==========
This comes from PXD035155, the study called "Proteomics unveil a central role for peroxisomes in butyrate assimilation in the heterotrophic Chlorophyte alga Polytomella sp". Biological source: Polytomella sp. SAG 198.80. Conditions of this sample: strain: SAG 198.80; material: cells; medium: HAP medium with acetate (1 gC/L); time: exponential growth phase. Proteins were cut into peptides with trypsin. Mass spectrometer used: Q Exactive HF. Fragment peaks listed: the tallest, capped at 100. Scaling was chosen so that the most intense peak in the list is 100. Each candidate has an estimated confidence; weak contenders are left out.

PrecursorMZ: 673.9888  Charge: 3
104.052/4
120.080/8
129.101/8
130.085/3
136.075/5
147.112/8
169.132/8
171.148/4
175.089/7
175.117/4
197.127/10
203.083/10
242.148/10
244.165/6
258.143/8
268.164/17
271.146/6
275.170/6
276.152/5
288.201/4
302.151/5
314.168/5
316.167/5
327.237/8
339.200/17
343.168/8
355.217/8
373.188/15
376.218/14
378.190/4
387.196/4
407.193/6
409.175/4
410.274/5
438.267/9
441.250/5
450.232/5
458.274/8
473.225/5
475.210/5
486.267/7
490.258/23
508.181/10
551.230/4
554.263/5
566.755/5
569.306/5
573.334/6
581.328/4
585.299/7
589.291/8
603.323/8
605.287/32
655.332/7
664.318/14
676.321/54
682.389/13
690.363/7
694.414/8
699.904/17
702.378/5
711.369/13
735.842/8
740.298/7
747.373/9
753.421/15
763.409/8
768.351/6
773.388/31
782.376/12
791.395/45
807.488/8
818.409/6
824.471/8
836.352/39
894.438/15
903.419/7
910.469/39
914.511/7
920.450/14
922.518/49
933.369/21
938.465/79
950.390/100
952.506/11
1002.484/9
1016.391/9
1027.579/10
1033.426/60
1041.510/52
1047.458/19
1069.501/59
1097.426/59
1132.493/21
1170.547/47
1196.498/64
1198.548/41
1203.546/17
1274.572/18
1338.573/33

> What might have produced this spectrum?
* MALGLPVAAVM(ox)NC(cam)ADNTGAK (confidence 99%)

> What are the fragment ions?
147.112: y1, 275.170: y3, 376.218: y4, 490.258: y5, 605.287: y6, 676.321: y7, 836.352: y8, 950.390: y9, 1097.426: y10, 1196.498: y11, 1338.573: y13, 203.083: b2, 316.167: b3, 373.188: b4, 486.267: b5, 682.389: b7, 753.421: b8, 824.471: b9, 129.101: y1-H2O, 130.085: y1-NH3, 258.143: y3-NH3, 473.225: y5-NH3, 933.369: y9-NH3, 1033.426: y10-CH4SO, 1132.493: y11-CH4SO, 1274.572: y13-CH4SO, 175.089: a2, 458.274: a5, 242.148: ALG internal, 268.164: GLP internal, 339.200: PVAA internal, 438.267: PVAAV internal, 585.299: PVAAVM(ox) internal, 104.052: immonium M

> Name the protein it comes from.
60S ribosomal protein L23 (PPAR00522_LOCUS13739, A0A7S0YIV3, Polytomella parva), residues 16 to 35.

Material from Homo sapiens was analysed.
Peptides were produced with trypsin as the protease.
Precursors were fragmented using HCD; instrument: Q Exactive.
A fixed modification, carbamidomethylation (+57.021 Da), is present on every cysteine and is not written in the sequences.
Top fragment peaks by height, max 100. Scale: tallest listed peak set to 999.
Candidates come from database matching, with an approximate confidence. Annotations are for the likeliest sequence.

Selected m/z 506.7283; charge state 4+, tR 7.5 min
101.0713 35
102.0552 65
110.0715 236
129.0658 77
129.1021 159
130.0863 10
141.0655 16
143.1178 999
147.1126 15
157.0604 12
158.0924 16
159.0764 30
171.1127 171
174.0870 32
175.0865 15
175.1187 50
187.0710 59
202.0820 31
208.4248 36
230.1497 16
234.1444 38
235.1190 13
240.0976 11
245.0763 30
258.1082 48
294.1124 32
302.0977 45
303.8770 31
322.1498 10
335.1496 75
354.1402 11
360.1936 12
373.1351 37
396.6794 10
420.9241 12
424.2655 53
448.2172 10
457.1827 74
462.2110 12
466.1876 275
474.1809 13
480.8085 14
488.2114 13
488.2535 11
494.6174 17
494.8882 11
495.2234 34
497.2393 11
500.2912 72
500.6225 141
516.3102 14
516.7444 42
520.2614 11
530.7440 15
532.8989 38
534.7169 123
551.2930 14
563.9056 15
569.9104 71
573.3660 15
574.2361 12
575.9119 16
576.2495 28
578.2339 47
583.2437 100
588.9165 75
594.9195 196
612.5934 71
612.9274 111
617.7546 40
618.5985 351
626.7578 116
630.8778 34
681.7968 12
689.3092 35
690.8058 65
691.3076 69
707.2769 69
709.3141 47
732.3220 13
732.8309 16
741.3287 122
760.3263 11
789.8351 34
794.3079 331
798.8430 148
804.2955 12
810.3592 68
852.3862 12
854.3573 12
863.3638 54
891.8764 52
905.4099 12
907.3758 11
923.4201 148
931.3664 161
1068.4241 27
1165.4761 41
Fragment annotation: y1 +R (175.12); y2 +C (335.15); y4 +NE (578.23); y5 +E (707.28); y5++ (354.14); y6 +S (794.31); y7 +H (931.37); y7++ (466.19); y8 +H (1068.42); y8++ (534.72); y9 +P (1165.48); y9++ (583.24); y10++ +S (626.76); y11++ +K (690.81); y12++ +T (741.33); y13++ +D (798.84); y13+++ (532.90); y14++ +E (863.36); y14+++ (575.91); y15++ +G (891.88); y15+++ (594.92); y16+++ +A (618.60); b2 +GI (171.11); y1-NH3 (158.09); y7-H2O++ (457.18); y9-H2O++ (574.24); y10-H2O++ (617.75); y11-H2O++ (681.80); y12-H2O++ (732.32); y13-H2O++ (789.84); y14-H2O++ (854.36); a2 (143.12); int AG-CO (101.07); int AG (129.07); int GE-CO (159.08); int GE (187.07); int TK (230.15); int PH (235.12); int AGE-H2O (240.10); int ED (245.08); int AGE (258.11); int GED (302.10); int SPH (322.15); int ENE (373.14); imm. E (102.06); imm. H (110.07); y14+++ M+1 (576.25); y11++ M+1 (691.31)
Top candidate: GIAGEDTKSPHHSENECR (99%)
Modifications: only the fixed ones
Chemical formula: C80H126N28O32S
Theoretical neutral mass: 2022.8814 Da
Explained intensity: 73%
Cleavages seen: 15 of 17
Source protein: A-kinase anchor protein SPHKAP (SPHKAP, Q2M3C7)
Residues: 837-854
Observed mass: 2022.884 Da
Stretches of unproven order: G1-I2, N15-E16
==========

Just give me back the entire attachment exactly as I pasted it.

This comes from PXD035155, the study called "Proteomics unveil a central role for peroxisomes in butyrate assimilation in the heterotrophic Chlorophyte alga Polytomella sp". Biological source: Polytomella sp. SAG 198.80. Conditions of this sample: strain: SAG 198.80; material: cells; medium: HAP medium with acetate (1 gC/L); time: exponential growth phase. Proteins were cut into peptides with trypsin. Mass spectrometer used: Q Exactive HF. Fragment peaks listed: the tallest, capped at 100. Scaling was chosen so that the most intense peak in the list is 100. Each candidate has an estimated confidence; weak contenders are left out.

PrecursorMZ: 673.9888  Charge: 3
104.052/4
120.080/8
129.101/8
130.085/3
136.075/5
147.112/8
169.132/8
171.148/4
175.089/7
175.117/4
197.127/10
203.083/10
242.148/10
244.165/6
258.143/8
268.164/17
271.146/6
275.170/6
276.152/5
288.201/4
302.151/5
314.168/5
316.167/5
327.237/8
339.200/17
343.168/8
355.217/8
373.188/15
376.218/14
378.190/4
387.196/4
407.193/6
409.175/4
410.274/5
438.267/9
441.250/5
450.232/5
458.274/8
473.225/5
475.210/5
486.267/7
490.258/23
508.181/10
551.230/4
554.263/5
566.755/5
569.306/5
573.334/6
581.328/4
585.299/7
589.291/8
603.323/8
605.287/32
655.332/7
664.318/14
676.321/54
682.389/13
690.363/7
694.414/8
699.904/17
702.378/5
711.369/13
735.842/8
740.298/7
747.373/9
753.421/15
763.409/8
768.351/6
773.388/31
782.376/12
791.395/45
807.488/8
818.409/6
824.471/8
836.352/39
894.438/15
903.419/7
910.469/39
914.511/7
920.450/14
922.518/49
933.369/21
938.465/79
950.390/100
952.506/11
1002.484/9
1016.391/9
1027.579/10
1033.426/60
1041.510/52
1047.458/19
1069.501/59
1097.426/59
1132.493/21
1170.547/47
1196.498/64
1198.548/41
1203.546/17
1274.572/18
1338.573/33

> What might have produced this spectrum?
* MALGLPVAAVM(ox)NC(cam)ADNTGAK (confidence 99%)

> What are the fragment ions?
147.112: y1, 275.170: y3, 376.218: y4, 490.258: y5, 605.287: y6, 676.321: y7, 836.352: y8, 950.390: y9, 1097.426: y10, 1196.498: y11, 1338.573: y13, 203.083: b2, 316.167: b3, 373.188: b4, 486.267: b5, 682.389: b7, 753.421: b8, 824.471: b9, 129.101: y1-H2O, 130.085: y1-NH3, 258.143: y3-NH3, 473.225: y5-NH3, 933.369: y9-NH3, 1033.426: y10-CH4SO, 1132.493: y11-CH4SO, 1274.572: y13-CH4SO, 175.089: a2, 458.274: a5, 242.148: ALG internal, 268.164: GLP internal, 339.200: PVAA internal, 438.267: PVAAV internal, 585.299: PVAAVM(ox) internal, 104.052: immonium M

> Name the protein it comes from.
60S ribosomal protein L23 (PPAR00522_LOCUS13739, A0A7S0YIV3, Polytomella parva), residues 16 to 35.

Material from Homo sapiens was analysed.
Peptides were produced with trypsin as the protease.
Precursors were fragmented using HCD; instrument: Q Exactive.
A fixed modification, carbamidomethylation (+57.021 Da), is present on every cysteine and is not written in the sequences.
Top fragment peaks by height, max 100. Scale: tallest listed peak set to 999.
Candidates come from database matching, with an approximate confidence. Annotations are for the likeliest sequence.

Selected m/z 506.7283; charge state 4+, tR 7.5 min
101.0713 35
102.0552 65
110.0715 236
129.0658 77
129.1021 159
130.0863 10
141.0655 16
143.1178 999
147.1126 15
157.0604 12
158.0924 16
159.0764 30
171.1127 171
174.0870 32
175.0865 15
175.1187 50
187.0710 59
202.0820 31
208.4248 36
230.1497 16
234.1444 38
235.1190 13
240.0976 11
245.0763 30
258.1082 48
294.1124 32
302.0977 45
303.8770 31
322.1498 10
335.1496 75
354.1402 11
360.1936 12
373.1351 37
396.6794 10
420.9241 12
424.2655 53
448.2172 10
457.1827 74
462.2110 12
466.1876 275
474.1809 13
480.8085 14
488.2114 13
488.2535 11
494.6174 17
494.8882 11
495.2234 34
497.2393 11
500.2912 72
500.6225 141
516.3102 14
516.7444 42
520.2614 11
530.7440 15
532.8989 38
534.7169 123
551.2930 14
563.9056 15
569.9104 71
573.3660 15
574.2361 12
575.9119 16
576.2495 28
578.2339 47
583.2437 100
588.9165 75
594.9195 196
612.5934 71
612.9274 111
617.7546 40
618.5985 351
626.7578 116
630.8778 34
681.7968 12
689.3092 35
690.8058 65
691.3076 69
707.2769 69
709.3141 47
732.3220 13
732.8309 16
741.3287 122
760.3263 11
789.8351 34
794.3079 331
798.8430 148
804.2955 12
810.3592 68
852.3862 12
854.3573 12
863.3638 54
891.8764 52
905.4099 12
907.3758 11
923.4201 148
931.3664 161
1068.4241 27
1165.4761 41
Fragment annotation: y1 +R (175.12); y2 +C (335.15); y4 +NE (578.23); y5 +E (707.28); y5++ (354.14); y6 +S (794.31); y7 +H (931.37); y7++ (466.19); y8 +H (1068.42); y8++ (534.72); y9 +P (1165.48); y9++ (583.24); y10++ +S (626.76); y11++ +K (690.81); y12++ +T (741.33); y13++ +D (798.84); y13+++ (532.90); y14++ +E (863.36); y14+++ (575.91); y15++ +G (891.88); y15+++ (594.92); y16+++ +A (618.60); b2 +GI (171.11); y1-NH3 (158.09); y7-H2O++ (457.18); y9-H2O++ (574.24); y10-H2O++ (617.75); y11-H2O++ (681.80); y12-H2O++ (732.32); y13-H2O++ (789.84); y14-H2O++ (854.36); a2 (143.12); int AG-CO (101.07); int AG (129.07); int GE-CO (159.08); int GE (187.07); int TK (230.15); int PH (235.12); int AGE-H2O (240.10); int ED (245.08); int AGE (258.11); int GED (302.10); int SPH (322.15); int ENE (373.14); imm. E (102.06); imm. H (110.07); y14+++ M+1 (576.25); y11++ M+1 (691.31)
Top candidate: GIAGEDTKSPHHSENECR (99%)
Modifications: only the fixed ones
Chemical formula: C80H126N28O32S
Theoretical neutral mass: 2022.8814 Da
Explained intensity: 73%
Cleavages seen: 15 of 17
Source protein: A-kinase anchor protein SPHKAP (SPHKAP, Q2M3C7)
Residues: 837-854
Observed mass: 2022.884 Da
Stretches of unproven order: G1-I2, N15-E16